Culture / Sporting Life

True Tales From Fabian White Jr.’s Last Dance — An Empty Ring Box, Pain Games, The Play and Parents Who Center It All

Crazy Expectations and a Relentless Work Ethic Make Anything Possible For This Self-Made March Star From Houston

BY // 03.23.22

When you know every game could be your very last college basketball game — or another step towards that “natty” you’re chasing — a little pain isn’t going to stop you. Then again, University of Houston forward Fabian White Jr. always was stubborn about playing through things.

“Always,” Aundrea White tells PaperCity. “There’d be times I’d be looking at him: ‘Fabian, you sick?’ A mother knows. And he’d go out there and have his best game just to prove me wrong.”

Now that White is playing in his third Sweet 16 for Houston, pushing for his second Final Four and his first national championship, he’s not going to let a barking back slow him down. White’s back tightness is not serious or anything long term, but it’s also unlikely to get completely better without a few weeks of rest. White does not have time for that right now of course, not with a date with No. 1 seed Arizona looming Thursday night in San Antonio.

So he plays on. Like always.

“Always tough,” Fabian White Sr. says proudly of his son. “Tough as nails.”

Houston will need every bit of White’s toughness, not to mention his shot, his rebounding and his basketball IQ to topple a 33-3 Arizona team with an NBA lottery pick to be (Bennedict Mathurin) and a 7-foot-1 center in Christian Koloko who averages nearly three blocks per game and is coming off a 28 point scoring night.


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Fabian White counters with a sense of urgency that’s more than palpable, one that helps drive these 31-5 Cougars. Fabian’s parents gave Houston coach Kelvin Sampson an empty ring box when their son committed to UH six years ago in September of 2016. The ring box carries plenty of symbolism — and something of a message.

“When Coach Sampson was recruiting Fabian, he told us, ‘I don’t want to just date. I don’t want to just court. I want to get married,’ ” Aundrea White tells PaperCity. “So that’s what we did. We have a ring box.”

The Whites told Sampson that the empty box is waiting for a national championship ring. Now their graduate senior son is down to his last chance to secure that elusive ring. This is the last college run for Fabian White’s parents too. They come to every game, usually with Fabian’s sister Alyssa along as well. In an NCAA Tournament world where almost everything is magnified, this reality is often forgotten.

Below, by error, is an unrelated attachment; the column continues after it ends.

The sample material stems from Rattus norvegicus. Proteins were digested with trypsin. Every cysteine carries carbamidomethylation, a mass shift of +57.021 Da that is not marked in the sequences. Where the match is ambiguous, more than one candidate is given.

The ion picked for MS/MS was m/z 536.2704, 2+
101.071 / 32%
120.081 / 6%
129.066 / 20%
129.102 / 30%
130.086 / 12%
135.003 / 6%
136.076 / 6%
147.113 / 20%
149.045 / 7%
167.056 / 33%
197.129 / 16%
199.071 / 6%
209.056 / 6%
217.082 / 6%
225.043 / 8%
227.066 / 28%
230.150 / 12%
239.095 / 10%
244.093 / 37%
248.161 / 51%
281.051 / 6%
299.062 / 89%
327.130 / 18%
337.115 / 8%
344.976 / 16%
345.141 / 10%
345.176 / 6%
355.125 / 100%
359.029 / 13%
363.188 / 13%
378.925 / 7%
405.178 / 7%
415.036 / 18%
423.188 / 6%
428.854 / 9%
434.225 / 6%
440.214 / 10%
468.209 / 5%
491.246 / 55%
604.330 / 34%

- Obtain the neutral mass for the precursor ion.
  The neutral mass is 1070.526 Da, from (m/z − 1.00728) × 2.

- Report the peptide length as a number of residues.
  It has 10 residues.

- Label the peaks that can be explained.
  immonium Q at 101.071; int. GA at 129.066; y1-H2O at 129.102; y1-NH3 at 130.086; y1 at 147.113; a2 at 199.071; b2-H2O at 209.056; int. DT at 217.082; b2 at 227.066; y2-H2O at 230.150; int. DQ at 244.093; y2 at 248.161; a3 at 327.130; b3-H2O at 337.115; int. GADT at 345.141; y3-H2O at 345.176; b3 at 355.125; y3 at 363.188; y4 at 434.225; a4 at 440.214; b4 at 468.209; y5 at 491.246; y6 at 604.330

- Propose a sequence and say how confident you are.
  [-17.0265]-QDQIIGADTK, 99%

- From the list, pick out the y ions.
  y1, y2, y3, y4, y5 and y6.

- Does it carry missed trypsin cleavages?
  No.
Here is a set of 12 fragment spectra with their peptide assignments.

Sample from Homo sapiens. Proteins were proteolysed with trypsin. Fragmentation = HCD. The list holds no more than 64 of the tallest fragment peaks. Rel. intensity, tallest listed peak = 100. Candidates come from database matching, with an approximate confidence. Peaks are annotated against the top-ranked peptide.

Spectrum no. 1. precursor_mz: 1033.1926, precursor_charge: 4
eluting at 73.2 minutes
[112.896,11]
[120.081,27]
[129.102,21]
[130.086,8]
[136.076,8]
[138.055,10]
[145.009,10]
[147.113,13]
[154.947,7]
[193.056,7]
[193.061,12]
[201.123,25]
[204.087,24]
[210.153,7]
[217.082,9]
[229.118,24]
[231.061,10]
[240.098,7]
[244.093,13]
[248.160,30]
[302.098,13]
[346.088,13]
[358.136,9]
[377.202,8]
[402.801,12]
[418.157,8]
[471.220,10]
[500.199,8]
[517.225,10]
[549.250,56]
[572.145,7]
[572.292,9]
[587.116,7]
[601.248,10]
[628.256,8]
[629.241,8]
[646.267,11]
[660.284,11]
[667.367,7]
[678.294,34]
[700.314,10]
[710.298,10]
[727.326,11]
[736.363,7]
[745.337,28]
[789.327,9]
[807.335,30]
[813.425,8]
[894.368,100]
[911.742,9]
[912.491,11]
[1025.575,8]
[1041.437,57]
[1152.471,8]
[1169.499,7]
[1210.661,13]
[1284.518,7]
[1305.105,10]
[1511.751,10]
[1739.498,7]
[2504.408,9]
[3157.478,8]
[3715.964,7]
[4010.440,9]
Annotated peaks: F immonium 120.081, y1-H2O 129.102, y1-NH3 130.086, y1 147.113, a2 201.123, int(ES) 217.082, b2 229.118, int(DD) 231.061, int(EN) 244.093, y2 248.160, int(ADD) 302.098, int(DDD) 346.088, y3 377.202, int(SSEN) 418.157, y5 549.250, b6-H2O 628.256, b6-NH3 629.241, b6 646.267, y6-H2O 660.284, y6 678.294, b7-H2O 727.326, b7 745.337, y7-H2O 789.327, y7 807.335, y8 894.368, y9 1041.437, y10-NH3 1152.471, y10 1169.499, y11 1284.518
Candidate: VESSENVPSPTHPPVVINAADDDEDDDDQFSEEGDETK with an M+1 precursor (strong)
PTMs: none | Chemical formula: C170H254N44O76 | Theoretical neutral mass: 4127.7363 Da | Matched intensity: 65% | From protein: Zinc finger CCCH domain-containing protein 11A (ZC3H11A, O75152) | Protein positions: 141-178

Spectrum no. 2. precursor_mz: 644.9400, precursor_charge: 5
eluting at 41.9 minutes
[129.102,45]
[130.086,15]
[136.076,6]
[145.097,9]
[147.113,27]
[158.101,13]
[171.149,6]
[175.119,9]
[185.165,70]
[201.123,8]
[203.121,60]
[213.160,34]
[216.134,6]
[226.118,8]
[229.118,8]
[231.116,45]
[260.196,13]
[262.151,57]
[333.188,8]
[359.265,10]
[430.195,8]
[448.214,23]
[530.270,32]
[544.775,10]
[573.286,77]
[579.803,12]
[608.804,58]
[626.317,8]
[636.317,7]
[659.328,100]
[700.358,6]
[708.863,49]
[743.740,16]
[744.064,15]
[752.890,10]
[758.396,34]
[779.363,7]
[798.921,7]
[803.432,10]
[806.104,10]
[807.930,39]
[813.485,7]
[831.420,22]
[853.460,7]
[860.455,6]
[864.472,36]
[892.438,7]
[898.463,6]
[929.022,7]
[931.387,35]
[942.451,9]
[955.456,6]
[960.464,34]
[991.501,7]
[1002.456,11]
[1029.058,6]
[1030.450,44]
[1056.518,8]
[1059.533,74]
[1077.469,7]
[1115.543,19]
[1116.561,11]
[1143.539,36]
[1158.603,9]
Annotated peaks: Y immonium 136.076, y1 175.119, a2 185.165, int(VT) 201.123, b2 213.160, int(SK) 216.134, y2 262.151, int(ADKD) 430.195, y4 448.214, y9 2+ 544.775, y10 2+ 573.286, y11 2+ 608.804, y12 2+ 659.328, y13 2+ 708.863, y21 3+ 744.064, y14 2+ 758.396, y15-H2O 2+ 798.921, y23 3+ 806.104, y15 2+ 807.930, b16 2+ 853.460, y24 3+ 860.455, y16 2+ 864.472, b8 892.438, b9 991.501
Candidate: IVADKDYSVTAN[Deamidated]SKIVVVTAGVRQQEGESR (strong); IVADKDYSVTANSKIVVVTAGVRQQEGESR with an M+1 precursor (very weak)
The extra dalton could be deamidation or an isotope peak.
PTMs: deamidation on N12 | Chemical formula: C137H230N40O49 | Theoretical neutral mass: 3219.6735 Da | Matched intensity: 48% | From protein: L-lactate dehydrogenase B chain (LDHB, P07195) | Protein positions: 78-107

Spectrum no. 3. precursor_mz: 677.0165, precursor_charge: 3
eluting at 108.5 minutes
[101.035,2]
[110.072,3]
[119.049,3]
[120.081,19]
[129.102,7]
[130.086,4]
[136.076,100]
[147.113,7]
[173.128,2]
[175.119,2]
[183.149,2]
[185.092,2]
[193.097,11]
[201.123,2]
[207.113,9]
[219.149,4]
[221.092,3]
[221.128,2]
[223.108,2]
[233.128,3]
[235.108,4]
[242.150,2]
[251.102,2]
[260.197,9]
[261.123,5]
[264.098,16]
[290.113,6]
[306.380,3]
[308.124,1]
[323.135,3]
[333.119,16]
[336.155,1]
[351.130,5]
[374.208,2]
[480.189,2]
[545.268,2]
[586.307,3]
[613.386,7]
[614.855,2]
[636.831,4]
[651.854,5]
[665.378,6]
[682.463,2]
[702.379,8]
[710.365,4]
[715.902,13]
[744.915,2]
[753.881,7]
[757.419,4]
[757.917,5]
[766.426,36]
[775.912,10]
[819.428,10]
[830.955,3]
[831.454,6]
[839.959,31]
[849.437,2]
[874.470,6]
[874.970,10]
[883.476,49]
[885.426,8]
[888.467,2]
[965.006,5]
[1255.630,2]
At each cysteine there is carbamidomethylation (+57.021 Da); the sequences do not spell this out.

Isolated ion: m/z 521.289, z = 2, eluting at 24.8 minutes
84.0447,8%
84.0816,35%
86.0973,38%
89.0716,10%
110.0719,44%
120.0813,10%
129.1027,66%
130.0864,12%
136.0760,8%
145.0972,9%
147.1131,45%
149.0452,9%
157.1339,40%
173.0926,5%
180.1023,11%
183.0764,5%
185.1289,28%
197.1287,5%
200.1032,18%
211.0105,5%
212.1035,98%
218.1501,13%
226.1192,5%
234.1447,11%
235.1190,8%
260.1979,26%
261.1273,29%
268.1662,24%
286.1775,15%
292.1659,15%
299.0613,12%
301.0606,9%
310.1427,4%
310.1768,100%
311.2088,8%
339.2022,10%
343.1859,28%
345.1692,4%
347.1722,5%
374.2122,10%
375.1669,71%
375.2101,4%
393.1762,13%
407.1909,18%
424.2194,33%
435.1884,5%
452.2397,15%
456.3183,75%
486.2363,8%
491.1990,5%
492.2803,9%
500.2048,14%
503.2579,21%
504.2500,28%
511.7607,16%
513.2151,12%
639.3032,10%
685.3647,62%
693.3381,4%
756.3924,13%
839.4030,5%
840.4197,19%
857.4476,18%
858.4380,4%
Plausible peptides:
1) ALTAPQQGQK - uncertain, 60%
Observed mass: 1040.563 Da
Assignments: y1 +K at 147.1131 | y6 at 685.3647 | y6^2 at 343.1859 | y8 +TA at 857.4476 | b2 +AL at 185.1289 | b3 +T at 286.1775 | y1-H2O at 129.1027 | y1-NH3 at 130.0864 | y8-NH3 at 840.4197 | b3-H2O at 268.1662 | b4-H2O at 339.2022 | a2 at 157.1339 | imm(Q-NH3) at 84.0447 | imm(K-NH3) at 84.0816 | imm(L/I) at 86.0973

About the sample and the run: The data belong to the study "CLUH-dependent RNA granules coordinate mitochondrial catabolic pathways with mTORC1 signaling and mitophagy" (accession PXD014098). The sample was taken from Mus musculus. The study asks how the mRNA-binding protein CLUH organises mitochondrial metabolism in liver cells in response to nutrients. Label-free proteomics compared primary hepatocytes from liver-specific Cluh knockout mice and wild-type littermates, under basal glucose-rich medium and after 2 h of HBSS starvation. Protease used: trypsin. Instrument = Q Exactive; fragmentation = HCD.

“He put crazy expectations on himself and left himself little room for failure. And went and did it.” — UH assistant Kellen Sampson on Fabian White.

While players like Fabian White know it’s their last dance in college, their families are also facing that reality, trying to squeeze in every memory they can. It’s not always easy either. The NCAA does not help pay for the travel of the parents of its athlete performers until the Final Four. So families like the Whites have to find their own way to places like Pittsburgh, the site of the first two rounds for Houston.

That meant a 5:30 am CST return flight home from the Steel City on Monday morning. But the Whites couldn’t even imagine missing any moment of this last dance. They’re still proudly wearing Cougar red at 5:30 am too.

“Always nerve racking,” Aundrea White says of watching these tournament games. “But if the guys come out and do what they’re supposed to do, there’s no issue.”

University of Houston Cougars basketball team clinched the American Athletic Conference crown with a win over Cincinnati, 71-53 at the Fertitta Center
University of Houston senior Fabian White Jr. has plenty of backing from UH fans. (Photo by F. Carter Smith)

What Fabian White Jr. is supposed to do is lead this Houston team no matter what’s happening with his back, his shot or anything else. The 6-foot-8 forward who built himself into a 3-point shooter has something of a struggle against Illinois in the NCAA Tournament’s second round, shooting 1 for 8 and only managing to play 28 minutes. But White still makes one of the plays of the game, this UH basketball program’s version of Derek Jeter diving into the stands to catch a foul ball.